Online dating breasts
• When you are ready move away from the “Carrie Bradshaw Syndrome”.
If you watched “Sex and the City”, you’ll remember that Sarah Jessica Parker never would do a nude scene so every time she had sex on the show she’d have a bra on.
After a couple hours into the date, he started to get a slight too flirty and insinuating he was eager to get a little physical.
What I quickly learned is my experience is not unique and my six months of online dating, coupled with my discussion with other breast cancer survivors, left me with surprisingly wonderful lessons: • Self-esteem takes a lot longer to grow back than hair.
You’re not ugly, undesirable or ruined as I thought myself to be for so long.
He was so bold as to open my jean jacket, point to my breast and say, “I want some of that”. The shear panic of anyone seeing my breasts left me mortified. I’m not saying that I’m not entitled to be concerned for my looks, but the last thing I need after losing my breasts to cancer is to be caught up in what I think is someone else’s idea of what’s aesthetically pleasing.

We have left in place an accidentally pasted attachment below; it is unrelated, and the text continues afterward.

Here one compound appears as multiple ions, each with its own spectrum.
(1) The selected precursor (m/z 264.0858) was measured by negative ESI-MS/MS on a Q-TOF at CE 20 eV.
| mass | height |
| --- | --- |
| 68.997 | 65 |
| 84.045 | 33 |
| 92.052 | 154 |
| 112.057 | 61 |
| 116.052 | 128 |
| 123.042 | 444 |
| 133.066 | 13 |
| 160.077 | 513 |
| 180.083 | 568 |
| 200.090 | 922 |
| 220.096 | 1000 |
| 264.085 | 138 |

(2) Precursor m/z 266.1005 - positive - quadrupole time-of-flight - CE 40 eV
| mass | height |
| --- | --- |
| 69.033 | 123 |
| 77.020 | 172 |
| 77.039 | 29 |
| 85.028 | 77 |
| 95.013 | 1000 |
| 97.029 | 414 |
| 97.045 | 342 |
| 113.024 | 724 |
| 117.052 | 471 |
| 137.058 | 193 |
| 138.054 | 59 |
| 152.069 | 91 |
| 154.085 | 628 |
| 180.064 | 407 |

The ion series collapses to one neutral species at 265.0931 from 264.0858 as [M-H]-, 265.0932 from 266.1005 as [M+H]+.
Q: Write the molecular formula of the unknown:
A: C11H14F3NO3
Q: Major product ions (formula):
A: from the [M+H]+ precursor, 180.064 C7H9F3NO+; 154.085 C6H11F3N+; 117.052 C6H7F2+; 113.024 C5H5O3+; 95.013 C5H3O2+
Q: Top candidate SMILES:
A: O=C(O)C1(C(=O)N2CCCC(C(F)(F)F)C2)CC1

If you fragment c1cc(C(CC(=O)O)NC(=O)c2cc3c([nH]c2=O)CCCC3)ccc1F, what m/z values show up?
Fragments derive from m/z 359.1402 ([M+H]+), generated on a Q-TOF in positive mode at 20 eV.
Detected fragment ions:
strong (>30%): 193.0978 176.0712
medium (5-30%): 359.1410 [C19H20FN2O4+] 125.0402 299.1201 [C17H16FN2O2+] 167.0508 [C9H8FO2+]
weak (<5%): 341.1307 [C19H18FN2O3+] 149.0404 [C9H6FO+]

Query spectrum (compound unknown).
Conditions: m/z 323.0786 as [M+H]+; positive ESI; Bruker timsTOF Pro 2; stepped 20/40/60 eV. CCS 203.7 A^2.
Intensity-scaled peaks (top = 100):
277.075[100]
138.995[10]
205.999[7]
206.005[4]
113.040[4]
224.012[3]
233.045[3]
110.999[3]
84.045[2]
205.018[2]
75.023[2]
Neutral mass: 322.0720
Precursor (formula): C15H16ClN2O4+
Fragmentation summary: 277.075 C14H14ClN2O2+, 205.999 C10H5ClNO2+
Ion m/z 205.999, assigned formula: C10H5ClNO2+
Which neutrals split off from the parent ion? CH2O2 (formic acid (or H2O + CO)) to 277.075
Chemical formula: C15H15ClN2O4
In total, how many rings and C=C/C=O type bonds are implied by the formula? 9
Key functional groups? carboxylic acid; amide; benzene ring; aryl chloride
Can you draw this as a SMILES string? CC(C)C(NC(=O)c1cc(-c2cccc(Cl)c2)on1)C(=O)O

Breast cancer survivorship is a club no woman wants to belong to, but I knew that if I reached out to women just like me—others dating after a mastectomy—they could surely provide some insight.As I moved forward with a few first dates, there was great relief when none of them led to a second. This is not a story about my online dating experiences.